A twin who suffered brain damage after complications during birth has been awarded a compensation package worth £3.9 million.
Rachel Hartley and her twin brother Thomas were born prematurely at Hemel Hempstead Hospital in 1999 but both suffered cerebral palsy as a result of being born early.
Hospital staff had failed to realise that their mother was in premature labour when she arrived at the hospital on 25th October 1999 complaining of stomach pains.
A report by the Hemel Gazette revealed that West Hertfordshire Hospitals NHS Trust denied liability but agreed to settle the case with each twin.
The Royal Courts of Justice approved an award for Rachel of approximately £3.9m, comprised of a lump sum and annual payments to be made for the remainder of her life.
In a statement, the twins’ parents said: “We’re delighted to have reached this settlement which will help secure the future for Rachel.
“It means we are reassured that she will be given the care she needs in the future.”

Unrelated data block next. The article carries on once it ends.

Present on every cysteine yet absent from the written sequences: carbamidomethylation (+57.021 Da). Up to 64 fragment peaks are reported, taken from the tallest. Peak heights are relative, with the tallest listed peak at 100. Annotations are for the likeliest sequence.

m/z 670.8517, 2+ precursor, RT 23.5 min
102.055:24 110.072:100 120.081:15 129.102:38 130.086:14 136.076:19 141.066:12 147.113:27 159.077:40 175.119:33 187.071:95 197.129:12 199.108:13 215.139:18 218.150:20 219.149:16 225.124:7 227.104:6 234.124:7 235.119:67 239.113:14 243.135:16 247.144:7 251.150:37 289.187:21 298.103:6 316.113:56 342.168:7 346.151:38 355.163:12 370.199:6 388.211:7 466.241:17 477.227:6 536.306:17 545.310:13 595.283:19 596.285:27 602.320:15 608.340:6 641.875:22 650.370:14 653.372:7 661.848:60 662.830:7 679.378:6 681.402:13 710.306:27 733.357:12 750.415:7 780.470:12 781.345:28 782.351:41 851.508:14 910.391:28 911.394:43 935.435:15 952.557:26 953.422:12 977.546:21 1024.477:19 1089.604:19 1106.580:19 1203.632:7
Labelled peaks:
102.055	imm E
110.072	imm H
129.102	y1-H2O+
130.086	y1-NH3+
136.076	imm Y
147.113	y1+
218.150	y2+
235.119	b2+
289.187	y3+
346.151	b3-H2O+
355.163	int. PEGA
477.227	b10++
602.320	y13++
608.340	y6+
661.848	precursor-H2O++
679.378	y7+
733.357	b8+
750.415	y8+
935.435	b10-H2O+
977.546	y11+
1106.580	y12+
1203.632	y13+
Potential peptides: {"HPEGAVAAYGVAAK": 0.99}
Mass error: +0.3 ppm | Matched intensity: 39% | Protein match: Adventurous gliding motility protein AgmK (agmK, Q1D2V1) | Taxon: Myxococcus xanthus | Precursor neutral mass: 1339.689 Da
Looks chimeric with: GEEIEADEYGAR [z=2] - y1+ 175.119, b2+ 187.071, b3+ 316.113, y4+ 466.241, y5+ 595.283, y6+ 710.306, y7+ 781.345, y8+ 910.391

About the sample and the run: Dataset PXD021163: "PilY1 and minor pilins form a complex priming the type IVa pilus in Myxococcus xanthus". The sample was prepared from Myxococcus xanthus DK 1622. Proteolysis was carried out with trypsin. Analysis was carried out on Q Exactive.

The hearing was told that staff should have spotted that she was in premature labour and given drugs to preserve the pregnancy long enough so that steroids could be given to strengthen the babies’ lungs before birth.
Both Thomas and Rachel, who are now 14, suffered brain damage at birth, causing severe spastic quadriplegic cerebral palsy.
They both need wheelchairs, have some learning difficulties and have trouble with fine motor hand movements.
The Trust argued that the treatment given to Mrs Hartley was reasonable and that even if they had realised she was in labour and given drugs, the twins would still have suffered disability.